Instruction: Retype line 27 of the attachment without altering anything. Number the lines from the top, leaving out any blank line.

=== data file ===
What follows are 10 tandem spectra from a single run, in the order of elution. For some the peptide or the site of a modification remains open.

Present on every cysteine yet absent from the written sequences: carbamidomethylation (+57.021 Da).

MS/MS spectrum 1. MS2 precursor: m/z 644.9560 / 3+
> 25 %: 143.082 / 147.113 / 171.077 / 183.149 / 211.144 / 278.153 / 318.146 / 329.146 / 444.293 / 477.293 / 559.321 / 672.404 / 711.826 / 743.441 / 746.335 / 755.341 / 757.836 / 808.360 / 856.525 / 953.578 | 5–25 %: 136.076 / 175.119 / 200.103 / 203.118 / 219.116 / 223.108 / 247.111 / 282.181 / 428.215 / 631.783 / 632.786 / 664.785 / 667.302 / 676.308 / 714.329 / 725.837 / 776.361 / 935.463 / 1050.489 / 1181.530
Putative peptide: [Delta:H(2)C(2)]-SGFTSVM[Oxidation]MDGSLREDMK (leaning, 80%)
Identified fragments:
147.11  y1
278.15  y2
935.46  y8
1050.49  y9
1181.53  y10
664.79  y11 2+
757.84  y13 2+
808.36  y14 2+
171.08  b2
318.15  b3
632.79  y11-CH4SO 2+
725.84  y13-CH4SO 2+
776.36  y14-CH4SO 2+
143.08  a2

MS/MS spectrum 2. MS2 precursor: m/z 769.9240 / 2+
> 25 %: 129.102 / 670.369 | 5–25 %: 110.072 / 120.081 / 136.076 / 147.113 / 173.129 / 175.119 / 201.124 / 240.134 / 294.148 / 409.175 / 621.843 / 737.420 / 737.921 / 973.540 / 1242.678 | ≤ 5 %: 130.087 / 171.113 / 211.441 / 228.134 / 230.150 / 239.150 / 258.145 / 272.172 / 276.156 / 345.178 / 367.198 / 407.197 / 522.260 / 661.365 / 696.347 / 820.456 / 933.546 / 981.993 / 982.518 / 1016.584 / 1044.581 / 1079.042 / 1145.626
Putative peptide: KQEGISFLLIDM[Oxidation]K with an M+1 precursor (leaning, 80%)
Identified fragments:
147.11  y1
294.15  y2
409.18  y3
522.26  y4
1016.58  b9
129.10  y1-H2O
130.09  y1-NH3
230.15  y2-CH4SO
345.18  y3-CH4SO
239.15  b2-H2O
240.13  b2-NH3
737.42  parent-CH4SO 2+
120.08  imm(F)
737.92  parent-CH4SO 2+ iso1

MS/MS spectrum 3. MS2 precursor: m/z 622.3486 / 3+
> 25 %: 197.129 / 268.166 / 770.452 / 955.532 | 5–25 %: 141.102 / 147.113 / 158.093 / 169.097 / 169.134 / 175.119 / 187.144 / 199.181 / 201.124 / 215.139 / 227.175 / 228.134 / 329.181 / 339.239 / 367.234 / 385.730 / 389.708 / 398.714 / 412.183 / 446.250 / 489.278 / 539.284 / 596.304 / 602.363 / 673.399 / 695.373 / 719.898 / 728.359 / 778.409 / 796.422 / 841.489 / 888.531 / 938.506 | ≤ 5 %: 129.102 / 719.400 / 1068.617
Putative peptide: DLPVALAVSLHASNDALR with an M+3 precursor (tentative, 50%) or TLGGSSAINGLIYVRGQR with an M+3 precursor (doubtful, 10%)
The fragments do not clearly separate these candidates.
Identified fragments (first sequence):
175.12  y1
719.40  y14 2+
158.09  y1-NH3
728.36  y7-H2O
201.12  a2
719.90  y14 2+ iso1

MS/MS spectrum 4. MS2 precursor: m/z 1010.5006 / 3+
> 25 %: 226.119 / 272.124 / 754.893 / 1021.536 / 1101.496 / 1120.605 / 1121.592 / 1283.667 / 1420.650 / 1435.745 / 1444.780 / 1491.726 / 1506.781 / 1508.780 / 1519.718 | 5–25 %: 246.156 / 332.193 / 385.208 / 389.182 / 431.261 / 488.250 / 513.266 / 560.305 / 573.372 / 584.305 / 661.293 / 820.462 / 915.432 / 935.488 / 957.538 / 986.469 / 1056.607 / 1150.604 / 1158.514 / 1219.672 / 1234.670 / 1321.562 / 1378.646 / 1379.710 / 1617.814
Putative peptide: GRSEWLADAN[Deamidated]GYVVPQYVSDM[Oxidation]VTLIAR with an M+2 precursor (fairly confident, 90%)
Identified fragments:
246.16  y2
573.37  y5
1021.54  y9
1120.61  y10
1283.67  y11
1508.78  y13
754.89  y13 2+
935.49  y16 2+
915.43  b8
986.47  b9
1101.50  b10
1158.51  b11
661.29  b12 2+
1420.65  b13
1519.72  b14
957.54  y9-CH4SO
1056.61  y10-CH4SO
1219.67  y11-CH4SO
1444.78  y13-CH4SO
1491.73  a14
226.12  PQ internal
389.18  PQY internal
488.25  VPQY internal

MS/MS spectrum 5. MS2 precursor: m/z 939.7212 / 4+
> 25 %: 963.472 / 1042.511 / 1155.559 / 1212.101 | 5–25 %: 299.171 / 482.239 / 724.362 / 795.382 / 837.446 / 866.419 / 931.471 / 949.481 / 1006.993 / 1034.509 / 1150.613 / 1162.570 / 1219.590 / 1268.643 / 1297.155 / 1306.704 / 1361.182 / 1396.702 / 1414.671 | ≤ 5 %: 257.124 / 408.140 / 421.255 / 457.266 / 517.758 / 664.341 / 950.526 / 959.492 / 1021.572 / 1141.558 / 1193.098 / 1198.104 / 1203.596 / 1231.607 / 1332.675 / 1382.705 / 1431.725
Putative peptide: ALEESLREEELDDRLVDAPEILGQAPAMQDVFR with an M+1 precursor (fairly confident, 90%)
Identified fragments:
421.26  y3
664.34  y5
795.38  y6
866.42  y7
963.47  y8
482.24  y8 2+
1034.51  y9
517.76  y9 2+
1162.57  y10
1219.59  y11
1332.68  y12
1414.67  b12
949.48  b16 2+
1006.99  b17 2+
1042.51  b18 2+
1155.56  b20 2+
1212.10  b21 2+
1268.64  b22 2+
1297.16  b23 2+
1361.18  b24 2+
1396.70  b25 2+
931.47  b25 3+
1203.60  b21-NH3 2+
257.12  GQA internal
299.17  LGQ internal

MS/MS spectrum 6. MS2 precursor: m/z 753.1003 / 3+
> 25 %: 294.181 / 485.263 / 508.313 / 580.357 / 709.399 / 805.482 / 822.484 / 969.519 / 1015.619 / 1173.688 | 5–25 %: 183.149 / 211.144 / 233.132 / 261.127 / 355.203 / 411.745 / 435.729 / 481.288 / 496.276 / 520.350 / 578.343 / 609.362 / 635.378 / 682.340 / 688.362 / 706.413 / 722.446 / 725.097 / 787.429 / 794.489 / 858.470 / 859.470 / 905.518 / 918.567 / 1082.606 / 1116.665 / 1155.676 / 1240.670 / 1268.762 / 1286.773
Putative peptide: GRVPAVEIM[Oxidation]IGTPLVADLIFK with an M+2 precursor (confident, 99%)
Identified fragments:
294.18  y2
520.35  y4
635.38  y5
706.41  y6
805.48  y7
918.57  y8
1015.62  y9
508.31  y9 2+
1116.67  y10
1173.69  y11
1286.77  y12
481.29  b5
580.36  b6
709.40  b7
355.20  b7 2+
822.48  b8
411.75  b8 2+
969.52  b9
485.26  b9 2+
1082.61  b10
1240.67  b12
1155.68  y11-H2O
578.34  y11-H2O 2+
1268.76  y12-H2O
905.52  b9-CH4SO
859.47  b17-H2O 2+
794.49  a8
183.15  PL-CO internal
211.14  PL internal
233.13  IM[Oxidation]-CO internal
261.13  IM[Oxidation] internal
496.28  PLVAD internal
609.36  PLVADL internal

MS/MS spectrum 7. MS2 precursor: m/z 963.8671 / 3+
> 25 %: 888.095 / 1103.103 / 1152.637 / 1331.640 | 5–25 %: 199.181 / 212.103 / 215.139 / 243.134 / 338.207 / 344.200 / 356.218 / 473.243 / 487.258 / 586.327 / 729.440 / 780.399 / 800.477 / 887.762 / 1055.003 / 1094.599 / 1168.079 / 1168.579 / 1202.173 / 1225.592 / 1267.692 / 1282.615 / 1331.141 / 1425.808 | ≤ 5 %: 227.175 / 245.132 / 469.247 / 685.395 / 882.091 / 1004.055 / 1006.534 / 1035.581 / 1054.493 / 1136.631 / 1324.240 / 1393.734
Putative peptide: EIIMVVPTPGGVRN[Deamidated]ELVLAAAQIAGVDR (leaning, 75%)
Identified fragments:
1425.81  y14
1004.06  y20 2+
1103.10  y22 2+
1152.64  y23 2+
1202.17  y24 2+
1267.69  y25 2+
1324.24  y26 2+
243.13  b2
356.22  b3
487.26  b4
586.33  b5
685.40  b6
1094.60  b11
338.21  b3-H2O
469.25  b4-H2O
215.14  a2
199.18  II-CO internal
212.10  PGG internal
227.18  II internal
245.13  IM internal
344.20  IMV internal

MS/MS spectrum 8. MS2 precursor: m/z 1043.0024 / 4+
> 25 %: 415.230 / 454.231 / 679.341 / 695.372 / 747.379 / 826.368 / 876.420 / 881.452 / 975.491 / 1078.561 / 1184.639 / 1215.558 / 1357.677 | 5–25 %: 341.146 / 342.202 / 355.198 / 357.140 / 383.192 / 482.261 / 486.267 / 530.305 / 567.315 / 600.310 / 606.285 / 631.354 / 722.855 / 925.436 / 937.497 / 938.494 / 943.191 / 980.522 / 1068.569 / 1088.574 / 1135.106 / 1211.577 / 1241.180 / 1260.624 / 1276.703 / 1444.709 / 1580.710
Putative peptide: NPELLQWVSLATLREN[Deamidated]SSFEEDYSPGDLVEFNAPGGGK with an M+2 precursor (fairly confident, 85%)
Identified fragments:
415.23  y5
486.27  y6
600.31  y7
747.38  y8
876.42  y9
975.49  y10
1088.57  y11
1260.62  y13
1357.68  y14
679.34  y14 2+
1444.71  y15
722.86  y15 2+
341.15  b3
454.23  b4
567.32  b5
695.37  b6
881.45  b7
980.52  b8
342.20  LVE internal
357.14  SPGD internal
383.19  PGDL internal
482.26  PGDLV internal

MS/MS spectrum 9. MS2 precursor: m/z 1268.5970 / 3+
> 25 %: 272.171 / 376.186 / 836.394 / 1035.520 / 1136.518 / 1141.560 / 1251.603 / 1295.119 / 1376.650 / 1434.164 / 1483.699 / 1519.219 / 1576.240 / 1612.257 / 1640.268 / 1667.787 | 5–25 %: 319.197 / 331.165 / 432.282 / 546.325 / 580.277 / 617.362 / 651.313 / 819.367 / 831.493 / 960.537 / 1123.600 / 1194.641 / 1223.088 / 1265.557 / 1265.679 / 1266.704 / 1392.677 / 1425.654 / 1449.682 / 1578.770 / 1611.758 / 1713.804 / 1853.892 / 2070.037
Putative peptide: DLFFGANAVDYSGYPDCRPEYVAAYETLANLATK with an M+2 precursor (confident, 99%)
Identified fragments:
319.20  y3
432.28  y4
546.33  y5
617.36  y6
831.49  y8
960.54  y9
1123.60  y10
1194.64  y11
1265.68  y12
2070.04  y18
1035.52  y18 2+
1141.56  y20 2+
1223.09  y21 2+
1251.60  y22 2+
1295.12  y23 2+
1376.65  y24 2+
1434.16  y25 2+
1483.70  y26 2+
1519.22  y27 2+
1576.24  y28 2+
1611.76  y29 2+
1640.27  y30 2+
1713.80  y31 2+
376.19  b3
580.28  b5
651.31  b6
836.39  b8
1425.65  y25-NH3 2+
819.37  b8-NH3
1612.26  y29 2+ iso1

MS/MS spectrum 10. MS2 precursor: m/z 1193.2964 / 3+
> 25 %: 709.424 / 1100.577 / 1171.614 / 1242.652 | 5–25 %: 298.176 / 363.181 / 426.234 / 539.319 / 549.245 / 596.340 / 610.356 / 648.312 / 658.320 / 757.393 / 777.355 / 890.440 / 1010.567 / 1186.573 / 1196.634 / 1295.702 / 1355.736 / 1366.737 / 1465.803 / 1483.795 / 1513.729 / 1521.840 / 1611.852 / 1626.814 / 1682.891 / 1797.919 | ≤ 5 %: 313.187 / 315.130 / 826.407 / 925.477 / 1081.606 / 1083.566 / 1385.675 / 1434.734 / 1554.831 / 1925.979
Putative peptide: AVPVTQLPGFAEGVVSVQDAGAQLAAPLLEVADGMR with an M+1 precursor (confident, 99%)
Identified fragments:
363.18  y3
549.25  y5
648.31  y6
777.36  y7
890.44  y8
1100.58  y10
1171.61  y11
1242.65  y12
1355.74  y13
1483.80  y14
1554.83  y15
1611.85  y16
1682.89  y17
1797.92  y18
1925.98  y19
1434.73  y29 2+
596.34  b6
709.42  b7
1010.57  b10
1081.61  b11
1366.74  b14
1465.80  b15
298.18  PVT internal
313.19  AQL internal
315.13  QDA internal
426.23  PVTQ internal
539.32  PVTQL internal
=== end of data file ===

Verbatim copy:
409.18  y3